Wood Pigeon & Mushroom Tagliatelle

September 8, 2015

pigeon tagliatelle

I know a few people that are a bit afraid of trying game, mainly because it’s something very new and was very living at some point; most likely running around a field, or in this case flapping amongst the trees. We are so used to the homogenised, sterile world of pre packed meats from the supermarket we forget that actually, wild game is not only delicious, but sustainable. You know what the animal has been eating and most importantly it’s been allowed to behave naturally before being killed. A much better life than say… a battery farmed chicken, wouldn’t you agree?

That’s not to say we shouldn’t use supermarkets at all, I run a food blog and so they come in handy for all sorts of ingredients that would otherwise be hard to get hold of. The market is always the best place to get affordable fresh food though and it always inspires me to make something. A supermarket very rarely makes me feel like that.

That being said I completely understand why some people can be a bit apprehensive. Game has such a wide range of flavours, stretching from the mild-tasting pheasant (if you like chicken, you’ll love these) to the more robust and acquired taste of hare. Wood pigeon however, sits in the middle, with the flavour being somewhere between a good steak and liver.

The game season has just got under way, and we should start seeing the first lot of partridges and pheasants coming in to butchers shops. I picked up a couple of fresh wood pigeons from the Food Hall to create a recipe that shows them off. Please give them a try, they are such good eating and, cheap as chips really. I bought 2 for £3.60, and nothing will go to waste as the carcases can be put in the freezer, then used to make stocks, soups and sauces.

Ingredients

4 wood pigeon breasts

2 garlic cloves finely sliced (1 for the marinade)

1 sprig of fresh rosemary (for the marinade)

100g mushrooms, use what you like I used a mix of button and chestnut. Wild ones would be amazing if you can get hold of them

½ small white onion finely diced

1 small red chilli finely chopped

250g dried tagliatelle pasta

Small handful of freshly chopped tarragon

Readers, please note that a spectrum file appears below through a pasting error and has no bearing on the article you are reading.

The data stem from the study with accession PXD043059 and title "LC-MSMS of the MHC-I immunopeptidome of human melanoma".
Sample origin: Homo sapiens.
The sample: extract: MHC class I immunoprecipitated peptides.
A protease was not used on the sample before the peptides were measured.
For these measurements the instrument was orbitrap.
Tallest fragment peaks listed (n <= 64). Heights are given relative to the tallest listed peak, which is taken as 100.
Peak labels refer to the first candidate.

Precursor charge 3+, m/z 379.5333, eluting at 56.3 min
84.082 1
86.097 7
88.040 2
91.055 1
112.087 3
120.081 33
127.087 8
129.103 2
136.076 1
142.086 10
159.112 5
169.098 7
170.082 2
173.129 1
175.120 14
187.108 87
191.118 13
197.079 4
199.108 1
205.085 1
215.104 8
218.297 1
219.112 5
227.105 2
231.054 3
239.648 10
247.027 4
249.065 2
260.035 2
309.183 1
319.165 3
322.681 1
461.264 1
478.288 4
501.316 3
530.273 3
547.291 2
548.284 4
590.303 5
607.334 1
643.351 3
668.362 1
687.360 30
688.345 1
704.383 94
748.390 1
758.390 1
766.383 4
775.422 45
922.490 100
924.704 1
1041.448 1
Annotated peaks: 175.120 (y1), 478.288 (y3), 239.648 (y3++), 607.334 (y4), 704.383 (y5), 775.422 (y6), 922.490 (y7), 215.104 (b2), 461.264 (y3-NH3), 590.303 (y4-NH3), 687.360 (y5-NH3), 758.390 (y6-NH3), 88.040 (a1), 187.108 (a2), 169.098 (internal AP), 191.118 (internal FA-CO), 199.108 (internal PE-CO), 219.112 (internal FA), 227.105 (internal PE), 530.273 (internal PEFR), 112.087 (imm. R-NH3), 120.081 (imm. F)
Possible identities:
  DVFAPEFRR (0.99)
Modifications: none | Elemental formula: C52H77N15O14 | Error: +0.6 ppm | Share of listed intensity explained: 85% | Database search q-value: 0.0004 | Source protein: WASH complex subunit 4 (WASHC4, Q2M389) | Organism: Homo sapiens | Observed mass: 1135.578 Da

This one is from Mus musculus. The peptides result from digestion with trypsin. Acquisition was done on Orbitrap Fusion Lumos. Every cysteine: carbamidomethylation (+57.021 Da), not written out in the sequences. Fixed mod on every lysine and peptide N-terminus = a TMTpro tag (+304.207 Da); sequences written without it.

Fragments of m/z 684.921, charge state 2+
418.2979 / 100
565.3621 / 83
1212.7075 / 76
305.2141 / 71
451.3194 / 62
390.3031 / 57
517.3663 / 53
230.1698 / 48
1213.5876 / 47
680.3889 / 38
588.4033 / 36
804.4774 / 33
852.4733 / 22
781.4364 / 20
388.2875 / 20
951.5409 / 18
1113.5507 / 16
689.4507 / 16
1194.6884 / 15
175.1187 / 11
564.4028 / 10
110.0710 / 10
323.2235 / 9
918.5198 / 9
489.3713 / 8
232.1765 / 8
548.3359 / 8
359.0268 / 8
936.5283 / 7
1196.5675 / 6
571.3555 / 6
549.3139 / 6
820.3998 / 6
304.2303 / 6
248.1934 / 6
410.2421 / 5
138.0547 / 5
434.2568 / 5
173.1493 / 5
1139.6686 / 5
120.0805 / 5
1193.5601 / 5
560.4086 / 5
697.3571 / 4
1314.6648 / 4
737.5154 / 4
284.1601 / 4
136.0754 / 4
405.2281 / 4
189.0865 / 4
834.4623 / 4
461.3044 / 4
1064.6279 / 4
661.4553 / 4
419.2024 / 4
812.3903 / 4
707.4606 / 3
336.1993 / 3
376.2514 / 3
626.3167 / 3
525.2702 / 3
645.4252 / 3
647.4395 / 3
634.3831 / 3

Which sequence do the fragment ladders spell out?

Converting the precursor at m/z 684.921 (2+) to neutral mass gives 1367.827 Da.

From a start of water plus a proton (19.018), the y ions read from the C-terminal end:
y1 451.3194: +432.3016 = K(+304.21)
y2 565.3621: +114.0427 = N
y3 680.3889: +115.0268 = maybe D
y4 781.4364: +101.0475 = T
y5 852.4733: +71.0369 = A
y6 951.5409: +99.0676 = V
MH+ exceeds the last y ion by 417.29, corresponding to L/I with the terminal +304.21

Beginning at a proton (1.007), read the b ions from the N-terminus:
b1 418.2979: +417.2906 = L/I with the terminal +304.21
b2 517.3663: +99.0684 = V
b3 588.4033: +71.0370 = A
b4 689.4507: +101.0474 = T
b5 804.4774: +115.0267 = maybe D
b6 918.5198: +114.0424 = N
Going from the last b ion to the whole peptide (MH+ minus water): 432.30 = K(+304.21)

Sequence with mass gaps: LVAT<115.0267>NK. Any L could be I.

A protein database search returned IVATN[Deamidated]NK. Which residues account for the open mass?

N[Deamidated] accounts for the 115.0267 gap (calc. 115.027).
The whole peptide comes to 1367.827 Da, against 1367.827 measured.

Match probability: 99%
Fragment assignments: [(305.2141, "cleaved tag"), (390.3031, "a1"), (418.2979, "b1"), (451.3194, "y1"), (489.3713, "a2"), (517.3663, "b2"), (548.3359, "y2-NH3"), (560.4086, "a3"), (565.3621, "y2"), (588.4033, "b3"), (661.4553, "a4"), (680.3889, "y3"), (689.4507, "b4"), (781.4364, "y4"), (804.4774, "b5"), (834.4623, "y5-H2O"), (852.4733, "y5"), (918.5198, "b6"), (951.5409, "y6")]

Medium sized handful freshly chopped parsley

2-3 dessert spoons of crème fraiche

Salt and pepper

Olive oil for cooking

Method

1. First you need to remove the breasts from the pigeons; this is easy enough to do by running a sharp knife down the side of the centre breast bone and slicing the breasts away from the carcass. If you’re not comfortable doing this ask the butcher to do it for you. Once removed check the breasts for any stray bits of shot that may be in them. Now put them in to a bowl and drizzle over about 3 dessert spoons of olive oil, add 1 of the garlic cloves, then take the rosemary sprig and scrunch it up in your hand to release the oils, place in the bowl along with a pinch of salt and some black pepper. Mix it all together and leave to marinate for about an hour.

2. Once marinated remove the excess marinade and fry off the breasts on medium high heat in a little oil for around 1-2 minutes each side depending on the size. You want them blushing pink in the centre. If they are over cooked they go tough and grey. Once cooked and the skin crisp, place on a plate to rest.

3. Place a pan of salted water on to boil. As it’s boiling place the mushrooms in the same pan you cooked the pigeon in and fry until they take on some colour, now add the onion and chilli and continue to fry on a low heat for about 5 minutes before lastly adding the other clove of garlic. Mix together and just leave on a very low heat for a moment.

4. Place the tagliatelle in to the boiling water and cook for 4-6 minutes until just tender. While the pasta is cooking slice the pigeon breasts and add back to the pan with the mushrooms and turn the heat up to medium, add the crème fraiche, some salt and pepper and around 4 dessert spoons of the water the pasta was cooked in. Using a pair of tongues, add the pasta from the pan in to the frying pan with everything else along with the freshly chopped parsley and tarragon, then mix thoroughly for a minute or so before serving.

Adam-Garratt-Bio-Box